Nibras Khudaida will walk across the stage at Bob Devaney Sports Center on Sunday as a graduate of Lincoln North Star High School, the culmination of one journey that began in Iraq three years ago and the beginning of another that seems destined to end wherever she wants.
Khudaida, her parents and six brothers and sisters fled Iraq in 2014 when the Islamic State of Iraq and Syria, or ISIS, invaded her village. They eventually made their way to Lincoln and Khudaida enrolled at North Star in 2015.
She spoke no English when she arrived and began as an English Language Learner (ELL) student. Only a few years later, this semester, Khudaida took Advanced Placement courses in microeconomics, government and politics, college accounting, statistics and composition - and earned straight A’s.
She credits the diversity of students at North Star for making her feel at home and for helping her thrive.
“The diversity is my favorite thing about North Star - different cultures, different backgrounds,” she said. “It made me feel like I belong here.”
There were struggles, of course, especially in the beginning when she and her family worried about relatives who were still trapped in Iraqi refugee camps. There also was a cultural adjustment period.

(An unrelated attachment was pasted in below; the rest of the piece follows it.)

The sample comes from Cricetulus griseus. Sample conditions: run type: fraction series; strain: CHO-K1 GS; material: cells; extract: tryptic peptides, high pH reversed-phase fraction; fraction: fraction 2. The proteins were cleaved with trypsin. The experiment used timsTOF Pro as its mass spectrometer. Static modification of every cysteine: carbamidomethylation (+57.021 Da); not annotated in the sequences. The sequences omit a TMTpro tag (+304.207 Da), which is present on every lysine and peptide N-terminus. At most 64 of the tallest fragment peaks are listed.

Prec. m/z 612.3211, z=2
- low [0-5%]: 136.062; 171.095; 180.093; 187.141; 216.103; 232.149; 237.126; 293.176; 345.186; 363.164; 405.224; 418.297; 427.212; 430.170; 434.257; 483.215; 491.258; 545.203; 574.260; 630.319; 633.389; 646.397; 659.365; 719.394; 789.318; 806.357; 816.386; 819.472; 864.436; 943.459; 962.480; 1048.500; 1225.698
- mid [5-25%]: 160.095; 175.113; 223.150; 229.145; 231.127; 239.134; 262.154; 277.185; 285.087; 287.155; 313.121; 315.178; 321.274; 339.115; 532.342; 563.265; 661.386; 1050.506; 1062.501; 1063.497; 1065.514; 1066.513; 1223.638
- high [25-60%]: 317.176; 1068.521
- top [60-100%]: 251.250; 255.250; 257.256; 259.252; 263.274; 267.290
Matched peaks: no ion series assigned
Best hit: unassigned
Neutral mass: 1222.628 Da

“I was straddling that line between Iraqi culture and American culture. In school I had a different life than when I went home. It was so complicated. We had to work through that and find a balance between the two,” Khudaida said.
She points to one person in particular who helped her when she first arrived - ELL teacher Cara Morgenson. “Oh my gosh, she’s a great human being. She supported me so much and she pushed me every single day. All of my writing now is because of her.”
Morgenson thinks Khudaida is pretty great, too.
“Nibras is truly a phenomenal student and young person. Her drive was striking from the start and she continues to go above and beyond,” Morgenson said, adding: “I could truly rave on and on about her.”
Khudaida has thrived outside the classroom, as well. This year she joined the speech and debate teams - and made state quarterfinals in debate. She also has interned for U.S. Congressman Jeff Fortenberry.
This fall she’ll attend Creighton University, where she plans on majoring in economics and finance. After that, she’s thinking of law school.
Khudaida’s journey is exceptional but its beginnings aren’t unique in Lincoln Public Schools. In 2017-18, LPS served 3,327 ELL immigrant and refugee students, many of whom fled life-threatening situations in their native countries.
Khudaida has advice for any ELL students just beginning their journey.
“Even though English is one of our barriers they shouldn’t make any excuses,” she said. “ELL students are capable of doing anything.”
Published: May 24, 2018, Updated: May 24, 2018